The recent Tradeshow Mobile World Congress was far more than a launchpad for mobile phones. Some 2300 exhibiting companies, ranging from network infrastructure vendors to car manufacturers, plus over 100,000 professionals headed to Barcelona for the week. If a product in any way connects to the internet, it was there and because connectivity and the potential of the Internet of Things (IoT) is deemed so critical to the future economy and social well-being of the planet, it is certainly a more important event than, say, the Consumer Electronics Show in Las Vegas and arguably, given its more egalitarian environment, the World Economic Forum in Davos.
You could not escape the main talking point at this show of 5G, successor to the 4G cellular network, but one which delivers such a dramatic leap in performance there is unlikely ever to be a need for 6G. A combination of new spectrum, high densities of physical antennae and cunning network ‘slicing’ mean real-time holographic projection should become a reality within a decade.
Politics and power
Above and beyond media and entertainment, 5G is being promoted as the fundamental infrastructure driving the world’s future digital economies by linking together billions of connected devices into the IoT and delivering what some are calling the fourth industrial revolution.
Kathy Calvin, president and CEO of the United Nations Foundation, heaped praise on the mobile industry for being the first sector to strongly support the organisation’s Sustainable Development Goals (SDGs) but stressed that providing reach and network access to the world’s underserved was only one part of the solution.
There were also strong endorsements of the mobile industry’s ability to tackle humanitarian issues and many calls for the industry to use its combined global superpower as a force for social and community good.
“The mobile industry is helping people in times of disaster, reducing inequalities, helping to preserve the world’s resources and we are positively impacting people’s lives every day,” said Granryd.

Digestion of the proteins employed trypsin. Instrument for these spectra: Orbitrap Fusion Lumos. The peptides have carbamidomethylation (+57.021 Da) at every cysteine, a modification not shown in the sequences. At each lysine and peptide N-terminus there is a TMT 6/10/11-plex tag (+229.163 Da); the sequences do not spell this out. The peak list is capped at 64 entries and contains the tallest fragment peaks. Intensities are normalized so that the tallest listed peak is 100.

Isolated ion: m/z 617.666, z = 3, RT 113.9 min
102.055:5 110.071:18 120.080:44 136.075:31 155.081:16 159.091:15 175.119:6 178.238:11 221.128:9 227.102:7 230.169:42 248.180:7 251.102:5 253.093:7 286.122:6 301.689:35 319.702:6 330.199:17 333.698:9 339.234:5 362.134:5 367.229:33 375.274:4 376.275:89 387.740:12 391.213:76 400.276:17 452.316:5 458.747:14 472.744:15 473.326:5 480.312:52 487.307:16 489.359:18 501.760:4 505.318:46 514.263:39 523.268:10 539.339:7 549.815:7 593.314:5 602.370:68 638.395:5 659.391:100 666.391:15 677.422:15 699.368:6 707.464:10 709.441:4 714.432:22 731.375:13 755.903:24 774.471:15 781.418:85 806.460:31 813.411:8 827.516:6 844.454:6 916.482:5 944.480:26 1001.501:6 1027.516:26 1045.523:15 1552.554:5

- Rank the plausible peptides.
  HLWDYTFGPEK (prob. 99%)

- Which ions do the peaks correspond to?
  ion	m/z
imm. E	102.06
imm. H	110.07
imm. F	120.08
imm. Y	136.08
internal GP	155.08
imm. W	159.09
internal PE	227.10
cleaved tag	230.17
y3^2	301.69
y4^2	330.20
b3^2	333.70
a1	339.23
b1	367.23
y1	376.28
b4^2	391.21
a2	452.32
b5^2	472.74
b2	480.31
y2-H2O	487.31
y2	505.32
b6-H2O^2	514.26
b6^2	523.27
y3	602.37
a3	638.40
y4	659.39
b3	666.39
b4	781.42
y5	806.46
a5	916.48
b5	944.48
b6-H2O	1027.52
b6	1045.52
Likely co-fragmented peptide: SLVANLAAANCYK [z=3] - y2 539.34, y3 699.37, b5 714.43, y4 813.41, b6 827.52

There was no mention, though, of how the industry should collectively tackle the rising mountain of toxic e-waste from discarded electronics goods which by 2021 will be a staggering 52.2 million metric tons - equivalent to about 7kg for every person on the planet. And lots of talk about how politicians should lay off nationalising telcos in a bid to get their hands on the 5G networks while giving the telco industry a regulatory light touch.
Ericsson’s chief Börje Ekholm put it neatly: “The critical infrastructure of previous centuries was rail, roads and air. In future, the world’s superhighway will be communications networks.”
Low light and AR handset advances
The headline acts at MWC remain the main consumer electronics brands. There were notable handset debuts, while Apple does its own thing, Google chose not to exhibit this time and Huawei is reserving its flagship launch until mid-March.
Trending is the incorporation of technology for boosting low-light imaging capabilities. Some models have dual-lenses - one with a larger aperture to capture more light, while the other improves the light intake and reduces distortion. Among them are ZTE’s Blade Z Max, an Android phone costing around £300 and the Samsung S9+. One of its lenses also has a variable aperture that will automatically switch between an f-stop of 1.5 in dark conditions and f2.4 for daylight. Sony went another route and is using an image processor developed with Qualcomm to enhance video from the 19MP camera in the Xperia XZ2 to reaches ISO levels of 12,800.
Smartphones remain one of the most widely used devices – but they will disappear as the processing and software are removed from the device and taken into the cloud (otherwise known as the network).
“Cloud computing over 5G will enable every single VR and AR terminal to be the most powerful device in the world,” said Cher Wang the co-founder of Chinese mobile and VR firm HTC. “Smartphones may look different from the shiny rectangles we know today and take on other forms as 5G reduces the need for device-based computing power. The screen may be away from the smartphone and displayed on our AR or VR devices – or even directly projected into our eyes.”
A hint of this is Google’s and LG’s aim to make their smartphones a hub for AI-influenced AR. LG unveiled V30S ThinQ which integrates AI features into the device’s camera. One feature analyses subjects in the camera’s frame and recommends the shooting mode. QLens, another AI mode, provides the ability to scan QR codes and perform image searches to see for example matching images of food and landmarks. And, of course, there’s an AI to give low-light photography a boost.
Google has made its Lens visual search tool part of Google Photos on all phones and intends to combine this with ARCore, where it could identify or annotate objects in the real world and provide a platform for AR app developers to create a Pokemon-style killer app.
Supercomputers in your pocket or not, one thing’s for sure: the power of mobile will be the network.